FHiRE: Fire & Humans in Resilient Ecosystems
This is a project funded by the National Science Foundation, Dynamics of Coupled Human-Natural Systems
In the past half-century many thousands of homes have been built within North American forests dominated by ponderosa pine (Pinus ponderosa) trees. These forests and communities are now extremely vulnerable to large, severe fires during droughts as a consequence of fire exclusion and other land use practices. Through a historical case study, this project tests alternative hypotheses of how human activities at the Wildland Urban Interface affect the response of fire-adapted pine forests to climate change and conversely, how humans respond to these changes over multiple centuries. The study area is an ancient Wildland Urban Interface in northern New Mexico where large communities of Native American farmers lived within ponderosa pine forests through varying climate episodes over the last 1,000 years. Archaeology and paleoecology will be combined to build multi-century fire and forest histories across gradients of human population sizes, ranging from large towns to relatively unoccupied areas. Dynamic computer models will be developed, and using paleoclimatic data as input they will simulate fire and forest histories across the landscape and through time. Tested against the local fire histories, these simulations will be varied in the magnitude and location of human impacts to identify tipping points in the sustainability of these forests and human communities.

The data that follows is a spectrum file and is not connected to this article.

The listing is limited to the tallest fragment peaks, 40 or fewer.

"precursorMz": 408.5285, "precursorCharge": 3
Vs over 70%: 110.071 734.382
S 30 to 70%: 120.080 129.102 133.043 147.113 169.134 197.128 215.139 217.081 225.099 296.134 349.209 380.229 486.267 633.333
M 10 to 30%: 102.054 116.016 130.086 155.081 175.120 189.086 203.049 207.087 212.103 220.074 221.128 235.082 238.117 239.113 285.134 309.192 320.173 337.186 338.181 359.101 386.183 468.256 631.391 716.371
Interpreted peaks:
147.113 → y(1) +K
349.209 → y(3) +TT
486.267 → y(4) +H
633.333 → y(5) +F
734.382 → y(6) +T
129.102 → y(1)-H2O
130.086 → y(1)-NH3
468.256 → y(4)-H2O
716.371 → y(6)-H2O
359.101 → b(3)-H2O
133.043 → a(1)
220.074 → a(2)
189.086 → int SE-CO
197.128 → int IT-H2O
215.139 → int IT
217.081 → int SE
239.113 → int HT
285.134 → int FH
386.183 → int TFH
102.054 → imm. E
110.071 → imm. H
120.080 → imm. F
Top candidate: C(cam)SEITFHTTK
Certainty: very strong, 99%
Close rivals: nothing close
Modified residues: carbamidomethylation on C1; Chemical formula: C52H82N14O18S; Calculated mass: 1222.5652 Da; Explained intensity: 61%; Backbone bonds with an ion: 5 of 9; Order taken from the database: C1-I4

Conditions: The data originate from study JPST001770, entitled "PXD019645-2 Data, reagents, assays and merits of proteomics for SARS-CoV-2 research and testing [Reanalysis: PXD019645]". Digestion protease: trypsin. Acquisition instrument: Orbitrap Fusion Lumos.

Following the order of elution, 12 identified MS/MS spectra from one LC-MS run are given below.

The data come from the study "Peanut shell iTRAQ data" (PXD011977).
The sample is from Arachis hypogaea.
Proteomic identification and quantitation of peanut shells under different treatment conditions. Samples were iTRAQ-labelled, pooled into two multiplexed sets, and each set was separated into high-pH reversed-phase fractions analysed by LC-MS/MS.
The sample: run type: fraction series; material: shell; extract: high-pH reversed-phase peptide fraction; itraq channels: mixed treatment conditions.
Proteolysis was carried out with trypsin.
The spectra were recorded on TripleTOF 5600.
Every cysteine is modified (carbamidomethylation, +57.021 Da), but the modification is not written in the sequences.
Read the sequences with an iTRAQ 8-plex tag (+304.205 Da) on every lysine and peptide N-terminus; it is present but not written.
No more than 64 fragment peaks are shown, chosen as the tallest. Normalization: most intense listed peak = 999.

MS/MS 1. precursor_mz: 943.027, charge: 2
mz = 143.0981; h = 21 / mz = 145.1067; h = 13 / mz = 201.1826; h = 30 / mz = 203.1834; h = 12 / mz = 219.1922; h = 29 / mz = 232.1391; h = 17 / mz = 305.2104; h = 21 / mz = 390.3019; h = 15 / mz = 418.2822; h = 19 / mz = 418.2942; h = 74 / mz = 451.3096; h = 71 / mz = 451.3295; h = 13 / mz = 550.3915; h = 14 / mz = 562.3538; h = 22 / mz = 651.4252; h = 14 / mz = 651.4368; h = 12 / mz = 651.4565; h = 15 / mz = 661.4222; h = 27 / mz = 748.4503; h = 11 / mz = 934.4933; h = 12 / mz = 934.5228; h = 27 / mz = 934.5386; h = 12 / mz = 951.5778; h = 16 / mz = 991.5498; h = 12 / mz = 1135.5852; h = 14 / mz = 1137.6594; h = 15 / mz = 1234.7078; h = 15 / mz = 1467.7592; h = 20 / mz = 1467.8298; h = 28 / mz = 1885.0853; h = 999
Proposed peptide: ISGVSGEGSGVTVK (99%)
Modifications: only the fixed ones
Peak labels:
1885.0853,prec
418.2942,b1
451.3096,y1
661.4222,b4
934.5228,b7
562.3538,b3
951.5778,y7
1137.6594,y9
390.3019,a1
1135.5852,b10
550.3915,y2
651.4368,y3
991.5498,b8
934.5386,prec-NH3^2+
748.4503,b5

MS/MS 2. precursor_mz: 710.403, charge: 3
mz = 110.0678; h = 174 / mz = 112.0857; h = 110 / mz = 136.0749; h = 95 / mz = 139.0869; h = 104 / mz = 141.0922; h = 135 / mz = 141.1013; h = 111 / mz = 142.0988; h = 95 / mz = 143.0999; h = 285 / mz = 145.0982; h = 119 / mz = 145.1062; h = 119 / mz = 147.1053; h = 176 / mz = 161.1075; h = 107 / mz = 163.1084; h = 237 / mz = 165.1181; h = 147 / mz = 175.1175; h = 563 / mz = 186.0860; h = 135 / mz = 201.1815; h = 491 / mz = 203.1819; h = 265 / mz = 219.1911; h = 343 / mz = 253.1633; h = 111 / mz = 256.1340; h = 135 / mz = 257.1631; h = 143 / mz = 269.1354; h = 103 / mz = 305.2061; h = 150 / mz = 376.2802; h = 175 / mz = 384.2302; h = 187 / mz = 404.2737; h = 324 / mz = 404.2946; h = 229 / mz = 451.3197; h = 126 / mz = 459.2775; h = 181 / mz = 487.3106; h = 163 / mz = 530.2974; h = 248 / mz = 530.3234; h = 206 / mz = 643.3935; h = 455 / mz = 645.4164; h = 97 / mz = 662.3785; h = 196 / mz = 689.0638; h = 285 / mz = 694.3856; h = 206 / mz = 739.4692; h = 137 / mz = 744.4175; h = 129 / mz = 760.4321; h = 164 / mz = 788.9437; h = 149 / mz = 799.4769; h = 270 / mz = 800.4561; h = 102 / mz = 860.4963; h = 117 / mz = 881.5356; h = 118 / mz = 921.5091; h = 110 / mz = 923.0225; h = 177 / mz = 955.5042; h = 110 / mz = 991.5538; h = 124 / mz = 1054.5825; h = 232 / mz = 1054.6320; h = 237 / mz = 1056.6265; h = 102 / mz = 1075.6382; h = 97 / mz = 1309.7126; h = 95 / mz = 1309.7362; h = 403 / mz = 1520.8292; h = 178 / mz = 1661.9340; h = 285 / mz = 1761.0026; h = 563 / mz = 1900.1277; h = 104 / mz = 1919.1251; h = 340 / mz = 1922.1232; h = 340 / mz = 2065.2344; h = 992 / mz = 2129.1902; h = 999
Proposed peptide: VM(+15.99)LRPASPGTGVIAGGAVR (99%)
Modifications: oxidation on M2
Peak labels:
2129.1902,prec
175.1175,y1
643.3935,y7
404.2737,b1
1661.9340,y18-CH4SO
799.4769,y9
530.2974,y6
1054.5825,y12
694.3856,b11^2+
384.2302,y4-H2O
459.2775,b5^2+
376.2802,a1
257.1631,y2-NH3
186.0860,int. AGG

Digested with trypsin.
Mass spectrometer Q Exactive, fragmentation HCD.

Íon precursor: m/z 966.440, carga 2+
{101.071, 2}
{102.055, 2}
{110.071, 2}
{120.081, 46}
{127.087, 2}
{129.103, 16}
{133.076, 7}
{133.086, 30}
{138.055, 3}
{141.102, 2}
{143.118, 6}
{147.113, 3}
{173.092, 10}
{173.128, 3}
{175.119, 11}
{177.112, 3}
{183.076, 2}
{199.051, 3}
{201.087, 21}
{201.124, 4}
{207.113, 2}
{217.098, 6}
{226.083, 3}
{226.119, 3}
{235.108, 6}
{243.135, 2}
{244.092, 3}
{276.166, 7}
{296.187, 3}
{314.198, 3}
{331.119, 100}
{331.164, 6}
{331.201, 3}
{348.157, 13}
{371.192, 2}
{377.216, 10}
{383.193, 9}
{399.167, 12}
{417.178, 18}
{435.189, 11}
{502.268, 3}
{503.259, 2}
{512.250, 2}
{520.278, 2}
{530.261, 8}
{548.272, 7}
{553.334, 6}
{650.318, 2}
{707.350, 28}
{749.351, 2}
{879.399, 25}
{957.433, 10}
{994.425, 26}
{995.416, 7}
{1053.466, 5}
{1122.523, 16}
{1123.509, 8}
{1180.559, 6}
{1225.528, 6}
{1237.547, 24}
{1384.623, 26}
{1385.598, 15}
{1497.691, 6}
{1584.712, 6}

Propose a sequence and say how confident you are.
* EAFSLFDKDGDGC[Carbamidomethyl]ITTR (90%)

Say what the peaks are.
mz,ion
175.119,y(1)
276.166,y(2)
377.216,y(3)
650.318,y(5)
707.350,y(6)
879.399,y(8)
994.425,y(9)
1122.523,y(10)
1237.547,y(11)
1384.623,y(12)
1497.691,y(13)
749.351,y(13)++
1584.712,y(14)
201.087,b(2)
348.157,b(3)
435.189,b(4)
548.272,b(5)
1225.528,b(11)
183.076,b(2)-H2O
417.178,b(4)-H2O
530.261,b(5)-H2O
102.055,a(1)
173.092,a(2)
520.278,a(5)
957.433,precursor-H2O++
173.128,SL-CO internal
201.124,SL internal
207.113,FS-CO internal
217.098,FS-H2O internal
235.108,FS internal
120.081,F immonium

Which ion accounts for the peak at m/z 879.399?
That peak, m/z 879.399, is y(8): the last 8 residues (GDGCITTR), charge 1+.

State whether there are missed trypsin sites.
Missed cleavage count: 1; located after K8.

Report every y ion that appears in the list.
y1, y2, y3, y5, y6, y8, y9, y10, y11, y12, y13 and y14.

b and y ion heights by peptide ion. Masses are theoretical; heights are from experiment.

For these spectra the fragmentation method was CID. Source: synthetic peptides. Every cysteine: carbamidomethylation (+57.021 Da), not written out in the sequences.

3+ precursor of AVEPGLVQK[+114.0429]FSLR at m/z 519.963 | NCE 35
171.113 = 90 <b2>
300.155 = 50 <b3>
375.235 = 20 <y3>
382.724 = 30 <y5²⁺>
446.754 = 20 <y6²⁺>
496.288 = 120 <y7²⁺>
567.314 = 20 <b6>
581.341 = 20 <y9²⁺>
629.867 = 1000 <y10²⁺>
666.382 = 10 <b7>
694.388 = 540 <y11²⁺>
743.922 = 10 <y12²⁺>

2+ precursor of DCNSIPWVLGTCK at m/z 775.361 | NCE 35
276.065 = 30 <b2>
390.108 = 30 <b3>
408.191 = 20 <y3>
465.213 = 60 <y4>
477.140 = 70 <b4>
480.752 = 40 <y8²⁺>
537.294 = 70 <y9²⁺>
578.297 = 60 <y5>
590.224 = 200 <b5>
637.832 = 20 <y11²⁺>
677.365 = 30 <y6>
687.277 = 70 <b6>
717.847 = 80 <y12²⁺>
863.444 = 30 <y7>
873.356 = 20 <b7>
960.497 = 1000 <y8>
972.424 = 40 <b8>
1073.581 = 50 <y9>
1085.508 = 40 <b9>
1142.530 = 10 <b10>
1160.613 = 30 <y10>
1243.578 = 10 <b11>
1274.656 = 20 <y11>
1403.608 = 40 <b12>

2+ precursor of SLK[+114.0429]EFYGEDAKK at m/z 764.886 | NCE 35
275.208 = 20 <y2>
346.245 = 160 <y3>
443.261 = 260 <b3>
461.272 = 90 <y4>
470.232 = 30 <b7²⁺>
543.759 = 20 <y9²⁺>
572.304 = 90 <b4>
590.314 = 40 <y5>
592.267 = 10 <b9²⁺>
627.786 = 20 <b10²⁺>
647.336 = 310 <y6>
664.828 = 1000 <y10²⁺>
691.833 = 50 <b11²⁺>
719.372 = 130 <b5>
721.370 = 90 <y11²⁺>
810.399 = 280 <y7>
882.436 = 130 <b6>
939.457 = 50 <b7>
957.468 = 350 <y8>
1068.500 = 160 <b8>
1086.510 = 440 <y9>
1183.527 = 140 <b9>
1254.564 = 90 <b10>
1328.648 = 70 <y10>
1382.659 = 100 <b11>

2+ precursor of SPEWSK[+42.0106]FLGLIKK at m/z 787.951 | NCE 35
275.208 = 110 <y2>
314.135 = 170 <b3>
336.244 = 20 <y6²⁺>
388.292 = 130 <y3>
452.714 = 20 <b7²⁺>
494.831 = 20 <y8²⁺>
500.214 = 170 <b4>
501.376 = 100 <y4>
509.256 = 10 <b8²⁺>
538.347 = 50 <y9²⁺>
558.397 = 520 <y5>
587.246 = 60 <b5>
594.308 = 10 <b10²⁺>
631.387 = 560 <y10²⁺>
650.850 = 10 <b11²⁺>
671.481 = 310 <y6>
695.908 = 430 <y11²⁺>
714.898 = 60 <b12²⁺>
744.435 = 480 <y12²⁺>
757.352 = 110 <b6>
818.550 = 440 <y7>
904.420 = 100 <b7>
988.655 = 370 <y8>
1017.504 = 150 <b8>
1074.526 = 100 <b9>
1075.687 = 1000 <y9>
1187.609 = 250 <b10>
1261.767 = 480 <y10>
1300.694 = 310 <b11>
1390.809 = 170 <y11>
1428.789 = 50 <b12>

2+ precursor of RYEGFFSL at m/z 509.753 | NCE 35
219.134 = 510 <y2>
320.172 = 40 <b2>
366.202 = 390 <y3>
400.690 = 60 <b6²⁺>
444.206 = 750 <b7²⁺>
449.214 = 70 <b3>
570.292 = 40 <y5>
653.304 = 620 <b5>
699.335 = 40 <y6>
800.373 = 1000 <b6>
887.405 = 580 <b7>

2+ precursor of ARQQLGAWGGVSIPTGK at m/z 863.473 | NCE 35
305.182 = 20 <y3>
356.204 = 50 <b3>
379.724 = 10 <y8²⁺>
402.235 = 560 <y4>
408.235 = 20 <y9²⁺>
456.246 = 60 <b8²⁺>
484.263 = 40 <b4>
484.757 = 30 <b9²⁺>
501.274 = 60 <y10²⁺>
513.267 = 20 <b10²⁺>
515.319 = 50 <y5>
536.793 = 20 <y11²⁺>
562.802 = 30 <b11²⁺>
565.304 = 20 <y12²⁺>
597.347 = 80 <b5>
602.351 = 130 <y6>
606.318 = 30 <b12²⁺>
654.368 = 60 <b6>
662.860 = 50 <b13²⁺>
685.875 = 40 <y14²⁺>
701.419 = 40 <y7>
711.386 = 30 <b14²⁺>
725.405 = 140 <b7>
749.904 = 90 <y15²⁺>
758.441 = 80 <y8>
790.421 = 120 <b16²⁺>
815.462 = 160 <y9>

Fire & Climate History in Siberia
This is a collaborative project funded by NASA (and sub-contracts through US Forest Service)
We are using both modern and paleo-fire reconstructions to evaluate relationships with changing climate patterns, variations in vegetation and fire weather patterns to estimate historic fire emissions and impacts of fire on carbon cycle at landscape to regional scales in Siberia.
Our part of this project is aimed at developing a network of fire-scar chronologies from several sub-regions in Siberia, and using these chronologies to extend our understanding of fire, climate and carbon variations over the past several centuries.
Collaborators: Tom Swetnam (UA co-PI), Gallina Ivanova (Sukachev Instit., RAS, co-PI), Sue Conard, overall PI of the project), Amber Soja, Brian Stocks, Anatoly Sukhinin, Brian Stocks, Don Cahoon, Bill DeGroot, Chris Baisan, and others
Fire & Climate Synthesis, North America
WIth support form the USDI/USDA Joint Fire Science Program and the US Forest Service, we are assembling a state-of-knowledge of fire climatology in the western United States. This work encompasses several sub-projects, including a study of modern and paleofire and climate data to identify recent patterns, associations, trends, etc., both temporally and spatially. Other major components include translational products for managers and decision makers, and a study of policy responses to past major fire events and seasons.
Collaborators: Tom Swetnam (PI), Don Falk, ELaine Sutherland, Peter Brown, Tim Brown, Emily Heyerdahl, Thomas Kitzberger, Tony Westerling, Mike Crimmins, Gregg Garfin